Monday, May 22, 2006

The LORD thy God, which have brought thee out (Exod 7:1-13)

Sheesh, I've gone so long without posting here, I thought I was still on chapter 6. I was reading Exodus 6 yesterday, and I looked in the study notes of the Bible I was reading, and it had a possible explanation for the "Did Abraham know God's name?" issue. I don't know if I mentioned this fact yet, but often in the Bible, the word "name" is used to mean not so much the proper noun by which one would refer to a person, but rather to mean "reputation". This sort of thing is still in use these days from time to time, actually, such as the time that Paula Jones said that she wanted to "clear her name". At that time, I remember hearing a comedian say, "What, you mean the name that nobody had ever heard of until you brought charges against the President?" Funny, but hopefully people knew what she meant.

But back to the present, er, well, about 4,000 years ago rather. I've decided that I need to power through this chapter even if I can't quite do it justice, just for the sake of moving on and getting back on track before my other blog distracts me full-time again in July, where I'm planning a series on the Founding Fathers, politics, civil rights, and the separation of church and state. We'll see.

So, first issue here. Actually, a number of related issues that all intertwine throughout this chapter, starting in verse 3. Who hardened Pharaoh's heart? Was it God, or Pharaoh? My answer? Both. This is not only the answer that I touched on back in chapter 4, but the reason I added the "Exodus interlude" before attacking this chapter way back when. This is one of God's most important works in the Bible. He keeps referring back to this event time and time again, and it's that name/reputation thing I said above that it's all about. For the nation of Israel, God makes a short description of this event virtually a part of His name as it is a part of His character. How many times in the Old Testament does God refer to Himself not just as "God" or "the LORD" but "the LORD thy God, which have brought thee out of the land of Egypt", or some variant thereof? In the New Testament, the resurrection may be the most important thing, but this is #1 in the Old without a doubt. Hopefully the two previous posts I have linked to here answer any questions about these larger issues of the book as a whole (whether you agree with my answers or not.)

Now the SAB moves on to label many of the miracles from the next few chapters, be they showy tricks or larger plagues, as absurdities. Okay, sure, these are weird events, odd stuff. But I think as I have implied since the beginning of the blog, these are not at all absurd in context. If God's on Moses' side and God is all-powerful, then turning staffs into snakes is an easy thing, as is turning water into blood. (There's probably some possible New Testament symbolism there, as the first plague is turning water into blood, while Jesus' first miracle was turning water into wine, which he later used as a symbol for blood. It's interesting to me once again that turning water into wine is not marked as absurd in that chapter. I'm not sure what the difference is.) In fact, not only can Aaron and Moses do this trick, but Pharaoh's men can do it, too. Aaron's serpent eats the others, which is no doubt symbolic of God's power being stronger than theirs despite their ability to do this trick.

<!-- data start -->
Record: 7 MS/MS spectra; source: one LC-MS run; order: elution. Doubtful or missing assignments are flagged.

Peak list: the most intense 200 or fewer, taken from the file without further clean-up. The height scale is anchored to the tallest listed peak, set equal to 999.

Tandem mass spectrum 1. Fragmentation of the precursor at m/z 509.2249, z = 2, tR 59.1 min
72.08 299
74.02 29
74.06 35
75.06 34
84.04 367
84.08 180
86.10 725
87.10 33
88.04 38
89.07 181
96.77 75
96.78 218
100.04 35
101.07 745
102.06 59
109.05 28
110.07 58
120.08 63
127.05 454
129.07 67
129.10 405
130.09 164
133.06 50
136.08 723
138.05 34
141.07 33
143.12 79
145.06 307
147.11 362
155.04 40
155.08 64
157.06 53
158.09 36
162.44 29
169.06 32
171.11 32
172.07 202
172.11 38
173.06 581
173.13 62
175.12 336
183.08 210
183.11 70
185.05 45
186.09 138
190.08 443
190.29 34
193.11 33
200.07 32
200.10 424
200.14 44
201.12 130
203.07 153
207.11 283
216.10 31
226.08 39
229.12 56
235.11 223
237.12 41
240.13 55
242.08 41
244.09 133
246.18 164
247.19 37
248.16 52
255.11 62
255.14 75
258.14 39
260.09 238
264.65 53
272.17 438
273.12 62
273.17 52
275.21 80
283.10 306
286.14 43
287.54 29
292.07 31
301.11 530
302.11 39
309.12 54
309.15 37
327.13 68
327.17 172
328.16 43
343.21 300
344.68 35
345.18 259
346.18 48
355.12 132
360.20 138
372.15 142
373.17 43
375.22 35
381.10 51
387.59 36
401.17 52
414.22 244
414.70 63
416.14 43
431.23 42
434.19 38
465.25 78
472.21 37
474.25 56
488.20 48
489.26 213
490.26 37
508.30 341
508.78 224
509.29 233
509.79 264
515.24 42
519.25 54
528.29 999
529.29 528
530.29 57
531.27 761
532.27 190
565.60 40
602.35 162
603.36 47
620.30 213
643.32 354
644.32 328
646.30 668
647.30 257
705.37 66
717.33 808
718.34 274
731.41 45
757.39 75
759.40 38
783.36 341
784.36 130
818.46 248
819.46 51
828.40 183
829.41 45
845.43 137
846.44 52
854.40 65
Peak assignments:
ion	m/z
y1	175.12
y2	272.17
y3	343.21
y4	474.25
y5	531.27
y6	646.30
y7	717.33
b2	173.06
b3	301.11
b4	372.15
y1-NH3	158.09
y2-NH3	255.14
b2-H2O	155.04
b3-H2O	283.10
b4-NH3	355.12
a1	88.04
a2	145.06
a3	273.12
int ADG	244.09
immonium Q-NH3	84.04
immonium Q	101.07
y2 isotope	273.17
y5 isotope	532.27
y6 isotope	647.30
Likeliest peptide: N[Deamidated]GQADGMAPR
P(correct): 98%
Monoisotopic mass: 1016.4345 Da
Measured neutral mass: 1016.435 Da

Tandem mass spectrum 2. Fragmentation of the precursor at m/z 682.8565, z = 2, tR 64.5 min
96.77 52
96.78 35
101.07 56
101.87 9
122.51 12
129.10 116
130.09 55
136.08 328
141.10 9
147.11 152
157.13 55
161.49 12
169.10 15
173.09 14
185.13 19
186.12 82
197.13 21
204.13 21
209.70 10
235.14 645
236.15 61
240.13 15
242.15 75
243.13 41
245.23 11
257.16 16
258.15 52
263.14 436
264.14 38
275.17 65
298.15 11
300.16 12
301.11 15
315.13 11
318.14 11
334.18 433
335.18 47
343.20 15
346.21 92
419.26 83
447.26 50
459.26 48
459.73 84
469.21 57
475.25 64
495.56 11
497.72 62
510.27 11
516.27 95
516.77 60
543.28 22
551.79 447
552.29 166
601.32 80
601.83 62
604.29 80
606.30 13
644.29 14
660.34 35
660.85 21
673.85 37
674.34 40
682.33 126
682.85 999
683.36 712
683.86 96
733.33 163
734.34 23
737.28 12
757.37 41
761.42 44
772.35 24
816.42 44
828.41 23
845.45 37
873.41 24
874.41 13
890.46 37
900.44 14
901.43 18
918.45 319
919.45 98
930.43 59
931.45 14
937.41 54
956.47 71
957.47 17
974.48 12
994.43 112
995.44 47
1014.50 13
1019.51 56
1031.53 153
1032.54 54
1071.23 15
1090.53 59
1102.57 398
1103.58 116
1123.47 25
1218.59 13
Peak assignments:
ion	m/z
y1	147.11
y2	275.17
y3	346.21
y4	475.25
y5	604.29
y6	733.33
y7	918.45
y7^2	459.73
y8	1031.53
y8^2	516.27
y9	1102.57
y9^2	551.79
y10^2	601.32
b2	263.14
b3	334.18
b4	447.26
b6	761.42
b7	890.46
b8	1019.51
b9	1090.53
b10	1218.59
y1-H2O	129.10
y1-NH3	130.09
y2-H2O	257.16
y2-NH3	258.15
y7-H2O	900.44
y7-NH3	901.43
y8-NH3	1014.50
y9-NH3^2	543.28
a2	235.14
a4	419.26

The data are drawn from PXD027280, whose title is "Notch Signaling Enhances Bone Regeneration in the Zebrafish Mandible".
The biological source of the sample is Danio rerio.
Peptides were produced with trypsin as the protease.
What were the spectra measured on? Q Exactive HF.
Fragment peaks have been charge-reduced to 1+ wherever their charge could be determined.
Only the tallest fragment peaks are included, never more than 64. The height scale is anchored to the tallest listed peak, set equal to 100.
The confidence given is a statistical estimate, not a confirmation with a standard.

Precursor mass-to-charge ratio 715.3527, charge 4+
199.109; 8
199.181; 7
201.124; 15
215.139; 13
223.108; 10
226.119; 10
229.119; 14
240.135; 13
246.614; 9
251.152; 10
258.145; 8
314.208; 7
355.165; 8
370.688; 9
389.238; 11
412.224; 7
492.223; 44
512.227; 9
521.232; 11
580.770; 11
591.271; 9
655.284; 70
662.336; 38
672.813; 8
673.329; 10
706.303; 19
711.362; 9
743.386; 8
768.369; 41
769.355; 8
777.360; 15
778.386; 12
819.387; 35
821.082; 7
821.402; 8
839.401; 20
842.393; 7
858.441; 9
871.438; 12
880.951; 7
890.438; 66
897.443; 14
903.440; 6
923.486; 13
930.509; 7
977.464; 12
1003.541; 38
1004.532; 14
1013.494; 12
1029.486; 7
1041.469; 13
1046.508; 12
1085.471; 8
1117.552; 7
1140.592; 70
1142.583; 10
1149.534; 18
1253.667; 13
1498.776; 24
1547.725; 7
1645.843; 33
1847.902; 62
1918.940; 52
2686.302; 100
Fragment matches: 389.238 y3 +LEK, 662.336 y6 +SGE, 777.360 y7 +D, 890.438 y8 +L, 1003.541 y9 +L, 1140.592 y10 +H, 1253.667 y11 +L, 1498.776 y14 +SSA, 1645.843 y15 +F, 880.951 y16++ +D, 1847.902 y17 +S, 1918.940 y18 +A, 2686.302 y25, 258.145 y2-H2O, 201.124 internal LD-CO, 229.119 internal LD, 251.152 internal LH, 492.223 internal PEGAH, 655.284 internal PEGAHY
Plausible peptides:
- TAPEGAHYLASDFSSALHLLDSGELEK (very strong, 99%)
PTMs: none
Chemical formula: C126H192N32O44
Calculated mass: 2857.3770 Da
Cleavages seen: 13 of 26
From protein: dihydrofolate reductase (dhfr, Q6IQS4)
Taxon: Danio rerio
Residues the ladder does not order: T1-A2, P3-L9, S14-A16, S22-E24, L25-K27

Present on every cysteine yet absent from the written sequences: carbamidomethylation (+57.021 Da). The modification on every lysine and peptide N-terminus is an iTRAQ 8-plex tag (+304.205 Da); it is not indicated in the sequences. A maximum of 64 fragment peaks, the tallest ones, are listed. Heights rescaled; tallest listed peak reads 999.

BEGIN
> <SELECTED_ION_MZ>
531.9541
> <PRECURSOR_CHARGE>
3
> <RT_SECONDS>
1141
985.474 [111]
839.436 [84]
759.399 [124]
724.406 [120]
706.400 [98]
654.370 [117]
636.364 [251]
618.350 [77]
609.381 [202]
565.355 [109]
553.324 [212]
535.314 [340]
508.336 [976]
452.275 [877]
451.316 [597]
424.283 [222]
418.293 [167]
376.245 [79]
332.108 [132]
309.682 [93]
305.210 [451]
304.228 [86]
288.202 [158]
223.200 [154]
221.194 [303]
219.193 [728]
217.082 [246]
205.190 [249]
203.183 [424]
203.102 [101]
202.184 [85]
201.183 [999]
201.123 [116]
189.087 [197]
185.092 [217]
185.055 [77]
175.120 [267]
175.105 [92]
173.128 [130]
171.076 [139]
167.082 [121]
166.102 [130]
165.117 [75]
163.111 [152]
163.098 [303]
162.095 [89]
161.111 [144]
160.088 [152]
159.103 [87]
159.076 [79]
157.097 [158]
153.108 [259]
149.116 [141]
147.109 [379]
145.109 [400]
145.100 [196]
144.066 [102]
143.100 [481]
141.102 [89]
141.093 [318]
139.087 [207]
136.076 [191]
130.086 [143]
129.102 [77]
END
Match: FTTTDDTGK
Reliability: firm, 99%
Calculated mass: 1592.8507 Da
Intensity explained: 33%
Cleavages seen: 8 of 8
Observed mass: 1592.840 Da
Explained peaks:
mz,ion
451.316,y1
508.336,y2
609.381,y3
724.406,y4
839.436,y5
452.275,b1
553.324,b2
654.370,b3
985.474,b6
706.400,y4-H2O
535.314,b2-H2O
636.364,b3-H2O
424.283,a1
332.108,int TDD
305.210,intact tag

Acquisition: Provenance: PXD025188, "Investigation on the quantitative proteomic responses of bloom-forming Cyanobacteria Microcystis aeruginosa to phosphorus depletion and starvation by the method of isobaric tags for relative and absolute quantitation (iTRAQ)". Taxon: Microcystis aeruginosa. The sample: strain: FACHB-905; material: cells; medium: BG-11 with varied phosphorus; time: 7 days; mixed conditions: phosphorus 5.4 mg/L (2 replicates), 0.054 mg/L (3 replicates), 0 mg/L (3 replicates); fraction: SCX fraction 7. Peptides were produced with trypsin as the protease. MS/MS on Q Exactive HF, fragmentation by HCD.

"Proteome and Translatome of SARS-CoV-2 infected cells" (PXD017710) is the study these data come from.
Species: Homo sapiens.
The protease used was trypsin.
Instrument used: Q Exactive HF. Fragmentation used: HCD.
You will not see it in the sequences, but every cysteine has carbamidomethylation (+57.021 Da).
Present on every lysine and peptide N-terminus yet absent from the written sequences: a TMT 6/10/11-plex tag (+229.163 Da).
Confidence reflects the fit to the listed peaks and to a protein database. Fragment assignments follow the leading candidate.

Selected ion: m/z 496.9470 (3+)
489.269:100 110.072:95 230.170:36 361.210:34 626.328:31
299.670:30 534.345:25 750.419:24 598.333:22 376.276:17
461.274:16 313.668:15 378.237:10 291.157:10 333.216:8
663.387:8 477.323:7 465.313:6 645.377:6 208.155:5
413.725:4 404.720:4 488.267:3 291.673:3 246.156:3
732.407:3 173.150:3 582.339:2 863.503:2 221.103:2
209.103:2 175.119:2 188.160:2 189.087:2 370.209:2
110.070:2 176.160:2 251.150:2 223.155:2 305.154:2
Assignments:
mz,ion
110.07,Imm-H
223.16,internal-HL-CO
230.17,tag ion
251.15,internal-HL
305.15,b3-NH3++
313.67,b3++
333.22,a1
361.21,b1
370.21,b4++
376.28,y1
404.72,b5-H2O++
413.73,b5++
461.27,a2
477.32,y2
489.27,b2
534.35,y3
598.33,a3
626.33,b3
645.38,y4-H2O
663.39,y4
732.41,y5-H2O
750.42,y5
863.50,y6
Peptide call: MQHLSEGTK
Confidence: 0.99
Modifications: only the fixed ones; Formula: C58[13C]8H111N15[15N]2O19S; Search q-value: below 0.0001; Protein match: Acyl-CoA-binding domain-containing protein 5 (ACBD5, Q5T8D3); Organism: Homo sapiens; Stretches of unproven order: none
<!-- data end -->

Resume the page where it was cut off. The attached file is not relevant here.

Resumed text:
Now Pharaoh's heart is hardened, and the plagues begin. I'm going to close this post, because I think the first nine plagues deserve a post all their own.


Steve Wells said...

Brucker: “It's interesting to me once again that turning water into wine is not marked as absurd in that chapter. I'm not sure what the difference is.”

The difference is this, Brucker: one is nice, famous, and familiar; the other is weird, unknown, and nasty. But then I guess you think both were equally cool since they were done by your awesome god. Water to wine, water to blood, wine to blood. It’s all the same to a bible-believer whose heart has been hardened by the god of Exodus.

But you’re right. I should add John 2:9 to the absurdities. And I have done so. I often miss the ones that have become so familiar that they seem almost believable, even to skeptics. Please let me know if I’ve missed any others. (I need another 8 or so to have 1000 absurdities marked in the Bible.)

Brucker said...

I didn't know you were looking for a good round number! I imagine if you've already found nearly 1,000 it shouldn't be too hard to find the last few to round it off.

You know, it's funny. just yeasterday I was reading a book in which a theologian was talking about scientific theories that seem to contradict the Bible. When addressing one theory in particular, he said that he thought it was silly. He then when on to bolster his silliness case by quoting two or three atheist scientists who agreed it was silly. Then he moved on to the next subject.

I re-read it, and realized that while he had made a strong case for silliness, he had really done nothing to show that the theory was false. Some things are silly, but happen to be true nonetheless.

Brucker said...

I notice that you didn't include my suggested absurdity from Exodus 1. Look for the bit at the end about the midwives.